This is the story of a city that shouldn't exist. In the seventeenth century, what is now America's most beguiling metropolis was nothing more than a swamp: prone to flooding, infested with snakes, battered by hurricanes. But through the intense imperial rivalries of Spain, France, and England, and the ambitious, entrepreneurial merchants and settlers from four continents who risked their lives to succeed in colonial America, this unpromising site became a crossroads for the whole Atlantic world. . Lawrence N. Powell, a decades-long resident and observer of New Orleans, gives us the full sweep of the city's history from its founding through Louisiana statehood in 1812. We see the Crescent City evolve from a French village, to an African market town, to a Spanish fortress, and finally to an Anglo-American center of trade and commerce. We hear and feel the mix of peoples, religions, and languages from four continents that make the place electric-and always on the verge of unraveling. The Accidental City is the story of land-jobbing schemes, stock market crashes, and nonstop squabbles over status, power, and position, with enough rogues, smugglers, and self-fashioners to fill a picaresque novel. Powell's tale underscores the fluidity and contingency of the past, revealing a place where people made their own history. This is a city, and a history, marked by challenges and perpetual shifts in shape and direction, like the sinuous river on which it is perched.
Creole New Orleans Race and Americanization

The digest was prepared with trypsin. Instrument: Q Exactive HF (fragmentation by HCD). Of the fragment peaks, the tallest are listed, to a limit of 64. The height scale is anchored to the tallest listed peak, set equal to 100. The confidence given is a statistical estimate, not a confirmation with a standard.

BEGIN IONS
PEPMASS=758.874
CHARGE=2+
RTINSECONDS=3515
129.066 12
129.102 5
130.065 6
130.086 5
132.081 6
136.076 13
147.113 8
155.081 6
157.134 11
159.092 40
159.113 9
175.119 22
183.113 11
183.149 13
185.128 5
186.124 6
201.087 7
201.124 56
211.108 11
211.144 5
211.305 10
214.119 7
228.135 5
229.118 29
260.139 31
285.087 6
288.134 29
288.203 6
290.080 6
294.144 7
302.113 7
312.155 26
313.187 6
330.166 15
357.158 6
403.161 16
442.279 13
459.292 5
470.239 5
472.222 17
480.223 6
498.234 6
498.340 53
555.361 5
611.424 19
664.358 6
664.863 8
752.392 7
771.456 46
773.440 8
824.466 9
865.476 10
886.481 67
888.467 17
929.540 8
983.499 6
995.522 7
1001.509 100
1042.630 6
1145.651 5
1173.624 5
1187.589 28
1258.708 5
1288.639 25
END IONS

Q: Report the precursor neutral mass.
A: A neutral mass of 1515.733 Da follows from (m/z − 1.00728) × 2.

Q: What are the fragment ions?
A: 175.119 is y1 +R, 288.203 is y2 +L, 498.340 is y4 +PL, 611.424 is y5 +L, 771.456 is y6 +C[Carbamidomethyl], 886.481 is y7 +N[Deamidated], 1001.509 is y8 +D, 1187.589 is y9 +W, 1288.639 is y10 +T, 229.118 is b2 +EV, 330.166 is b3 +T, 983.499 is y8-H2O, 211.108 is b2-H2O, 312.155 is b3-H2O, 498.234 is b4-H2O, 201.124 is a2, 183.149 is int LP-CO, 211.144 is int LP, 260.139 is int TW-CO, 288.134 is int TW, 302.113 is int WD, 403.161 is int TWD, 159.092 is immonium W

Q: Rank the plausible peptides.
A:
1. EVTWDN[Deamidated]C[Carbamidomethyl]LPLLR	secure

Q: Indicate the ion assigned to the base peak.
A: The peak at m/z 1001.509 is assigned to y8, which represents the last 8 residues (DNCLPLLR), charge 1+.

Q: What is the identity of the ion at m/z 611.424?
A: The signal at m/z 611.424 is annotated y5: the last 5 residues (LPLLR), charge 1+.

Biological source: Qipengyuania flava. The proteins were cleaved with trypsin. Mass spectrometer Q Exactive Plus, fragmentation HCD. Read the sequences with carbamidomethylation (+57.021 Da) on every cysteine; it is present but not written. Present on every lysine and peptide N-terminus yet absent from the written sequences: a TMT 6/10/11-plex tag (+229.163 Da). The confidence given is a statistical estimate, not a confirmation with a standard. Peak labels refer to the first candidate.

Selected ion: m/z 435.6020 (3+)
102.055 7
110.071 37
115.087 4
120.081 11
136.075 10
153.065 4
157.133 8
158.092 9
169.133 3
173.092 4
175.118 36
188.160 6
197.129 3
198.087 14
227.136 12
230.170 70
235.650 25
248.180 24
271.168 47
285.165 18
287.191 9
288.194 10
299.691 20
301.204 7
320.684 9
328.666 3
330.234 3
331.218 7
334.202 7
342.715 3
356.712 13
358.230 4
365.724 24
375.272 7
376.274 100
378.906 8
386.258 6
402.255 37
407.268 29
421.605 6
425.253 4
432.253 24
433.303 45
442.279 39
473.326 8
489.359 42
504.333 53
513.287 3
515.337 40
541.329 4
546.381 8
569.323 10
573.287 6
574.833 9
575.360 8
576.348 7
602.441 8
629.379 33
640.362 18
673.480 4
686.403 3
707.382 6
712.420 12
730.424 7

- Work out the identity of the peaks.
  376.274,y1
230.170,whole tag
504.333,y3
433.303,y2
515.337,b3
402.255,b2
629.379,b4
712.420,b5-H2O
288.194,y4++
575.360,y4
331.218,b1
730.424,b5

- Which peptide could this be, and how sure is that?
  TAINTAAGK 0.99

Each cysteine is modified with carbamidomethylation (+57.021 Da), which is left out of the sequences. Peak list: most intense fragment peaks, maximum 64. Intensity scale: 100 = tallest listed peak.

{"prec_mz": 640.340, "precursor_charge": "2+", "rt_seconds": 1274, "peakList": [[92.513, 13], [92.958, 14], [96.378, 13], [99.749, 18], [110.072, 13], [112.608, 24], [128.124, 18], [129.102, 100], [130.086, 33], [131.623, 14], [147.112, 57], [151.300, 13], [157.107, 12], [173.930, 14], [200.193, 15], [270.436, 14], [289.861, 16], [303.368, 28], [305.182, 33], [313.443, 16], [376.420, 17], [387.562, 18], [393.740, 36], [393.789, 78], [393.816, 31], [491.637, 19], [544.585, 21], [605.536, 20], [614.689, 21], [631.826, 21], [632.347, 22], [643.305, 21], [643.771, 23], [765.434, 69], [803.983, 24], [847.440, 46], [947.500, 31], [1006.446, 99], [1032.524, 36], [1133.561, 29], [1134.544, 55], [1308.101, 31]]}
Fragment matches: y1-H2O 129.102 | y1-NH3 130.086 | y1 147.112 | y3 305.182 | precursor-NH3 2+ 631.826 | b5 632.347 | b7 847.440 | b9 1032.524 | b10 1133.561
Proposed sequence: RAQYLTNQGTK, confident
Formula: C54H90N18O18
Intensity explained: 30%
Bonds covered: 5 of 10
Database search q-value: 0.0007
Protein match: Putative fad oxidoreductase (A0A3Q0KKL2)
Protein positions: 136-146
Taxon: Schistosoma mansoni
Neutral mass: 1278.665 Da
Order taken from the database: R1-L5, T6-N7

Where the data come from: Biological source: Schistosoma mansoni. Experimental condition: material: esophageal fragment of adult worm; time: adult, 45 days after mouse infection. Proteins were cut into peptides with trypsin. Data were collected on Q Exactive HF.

by Arthur Hirsch and John Logsdon
This collection of six original essays explores the peculiar ethnic composition and history of New Orleans, which the authors persuasively argue is unique among American cities. The focus of Creole New Orleans is on the development of a colonial Franco-African culture in the city, the ways that culture was influenced by the arrival of later immigrants, and the processes that led to the eventual dominance of the Anglo-American community.
Louis Armstrong: An American Genius
by James Lincoln Collier
Louis Armstrong. "Satchmo." To millions of fans, he was just a great entertainer. But to jazz aficionados, he was one of the most important musicians of our times--not only a key figure in the history of jazz but a formative influence on all of 20th-century popular music. Set against the backdrop of New Orleans, Chicago, and New York during the "jazz age", Collier re-creates the saga of an old-fashioned black man making it in a white world. He chronicles Armstrong's rise as a musician, his scrapes with the law, his relationships with four wives, and his frequent feuds with fellow musicians Earl Hines and Zutty Singleton. He also sheds new light on Armstrong's endless need for approval, his streak of jealousy, and perhaps most important, what some consider his betrayal of his gift as he opted for commercial success and stardom. A unique biography, knowledgeable, insightful, and packed with information, it ends with Armstrong's death in 1971 as one of the best-known figures in American entertainment.